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Social media has come a long way since its beginnings, but not in a good way. Between misinformation, scammers, hackers, cyberbullying and invasive privacy practices, it’s easy to see why people are deleting themselves from social media.
We understand that social media is a great way to keep in touch with people you care about. It also makes it easy to get updates from public figures you follow. Keep reading for social media tips to protect privacy and security.
1. Think before posting
Never forget that your social media audience exceeds your close friends and followers. Your posts can still get out there even if you make your account private. People can screenshot things you say and share them at will.
Think about all the celebrities and politicians apologizing for posts they deleted years ago — those screenshots are eternal.
Before posting anything, stop and think. What would happen if your spouse or significant other saw the post? How about your grandparents or children? Don’t forget your boss and coworkers. If you’re a student, assume that your school, teachers and classmates will also see your posts.
Anyone can view anything you post. If you’re worried about a particular person or group seeing it, then don’t post it.
2. Don’t overshare
Keep your private life private. Nobody needs to know about your medical history or financial situation.
Got a new job? Great, then let the world know. But leave your income out of it. And don’t mention that the company is too cheap to fix the broken coffee maker. And while it might be a common theme, don’t talk negatively about coworkers.
Oversharing doesn’t just put your privacy at risk but also your safety. Crooks view social media as a treasure trove of targets, and they love it when you flash cars, jewelry, cash and other valuables. Don’t tempt bad people to come after you or your things.
3. Keep a low profile
Let’s just cut to the chase: Don’t include any of this information in your profile:
- Your email address.
- Your home or work addresses.
- Your phone numbers.
This information can be used to track you or to find out more about you. Hackers need just a little information about you to start going after you. And anyone in the world, including jealous exes, stalkers and scammers, can look up your data to learn everything there is to know.
There are countless people search sites out there. So how do you protect your data? Tap or click here for our list of people search sites with detailed instructions on opting out.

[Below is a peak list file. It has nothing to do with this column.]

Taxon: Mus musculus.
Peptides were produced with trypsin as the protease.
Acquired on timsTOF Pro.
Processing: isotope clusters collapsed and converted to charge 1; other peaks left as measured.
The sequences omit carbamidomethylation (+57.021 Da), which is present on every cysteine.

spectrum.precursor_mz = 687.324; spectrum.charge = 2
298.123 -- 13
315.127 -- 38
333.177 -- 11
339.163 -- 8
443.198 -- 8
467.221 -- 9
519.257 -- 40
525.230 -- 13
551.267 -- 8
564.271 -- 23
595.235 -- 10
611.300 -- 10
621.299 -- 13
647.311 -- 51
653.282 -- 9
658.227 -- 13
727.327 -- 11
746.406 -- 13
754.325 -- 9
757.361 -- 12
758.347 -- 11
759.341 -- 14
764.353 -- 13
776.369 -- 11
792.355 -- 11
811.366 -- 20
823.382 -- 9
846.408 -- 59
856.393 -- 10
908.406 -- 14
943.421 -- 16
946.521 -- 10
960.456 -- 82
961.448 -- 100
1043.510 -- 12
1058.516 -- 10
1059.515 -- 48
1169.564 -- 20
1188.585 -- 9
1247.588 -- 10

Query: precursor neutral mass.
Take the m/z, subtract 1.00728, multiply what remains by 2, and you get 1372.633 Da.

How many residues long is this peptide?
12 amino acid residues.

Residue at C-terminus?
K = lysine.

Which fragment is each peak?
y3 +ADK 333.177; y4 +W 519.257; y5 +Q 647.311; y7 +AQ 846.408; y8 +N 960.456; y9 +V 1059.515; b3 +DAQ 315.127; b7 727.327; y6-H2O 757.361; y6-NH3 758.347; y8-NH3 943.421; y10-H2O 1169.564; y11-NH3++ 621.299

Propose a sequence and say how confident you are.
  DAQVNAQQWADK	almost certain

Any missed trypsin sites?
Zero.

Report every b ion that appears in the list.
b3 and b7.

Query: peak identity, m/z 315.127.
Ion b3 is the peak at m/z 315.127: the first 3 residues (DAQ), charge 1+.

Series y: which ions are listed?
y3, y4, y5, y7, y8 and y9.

The same rules apply to your photos. Don’t take a picture in front of your house or the building where you work. Those photos could be used to pinpoint your location.
4. Don’t click on that ad
Scammers post ads that appeal to the things people want most: money and a good body. Follow this basic rule: any social media ad promising wild riches and six-pack abs is probably a scam.
Click the ad and you’ll be taken to a malicious website to enter personal information. Or you’ll get a link that downloads malware to your device. Report suspicious-looking ads and move on.
Cryptocurrency is a popular lure on social media, and you’ll see it associated with well-known figures and celebrities. Stay far away from any ad or profile that mentions crypto. If someone messages you about making money, losing weight or getting more followers, just block them.
RELATED: Have any crypto invested? Beware of bugs that give criminals free rein to steal it
5. Don’t take the bait
People love to argue on social media, and it can be harmless enough if it’s a debate on something like the best type of cheese to use in a grilled cheese sandwich. But things can heat up very quickly.
Arguing with someone you’ll never meet in real life serves no purpose but to stress you out. There’s also the risk of angering them to the point where they come after you.
“Doxxing” is the act of revealing identifying information about someone online, such as their name, home address, phone number and employment information and then sharing all that data with the public. If you push some people hard enough, they may doxx you.
If an exchange on a public post or private message starts getting out of hand, just back off. Nothing good will come of it. Some people live to troll by baiting people into heated exchanges. Ignore them and block them if necessary.
If you get any threatening messages, take screenshots of the conversation and report that profile immediately.
The new version of drunk dialing is drunk posting. What looks fine or fun at midnight may cost you a relationship or your job the following day.
Bottom line: Don’t drink and post!
Ready to call it quits on Facebook? Tap or click here to get all your photos and videos off of Facebook before pulling the plug.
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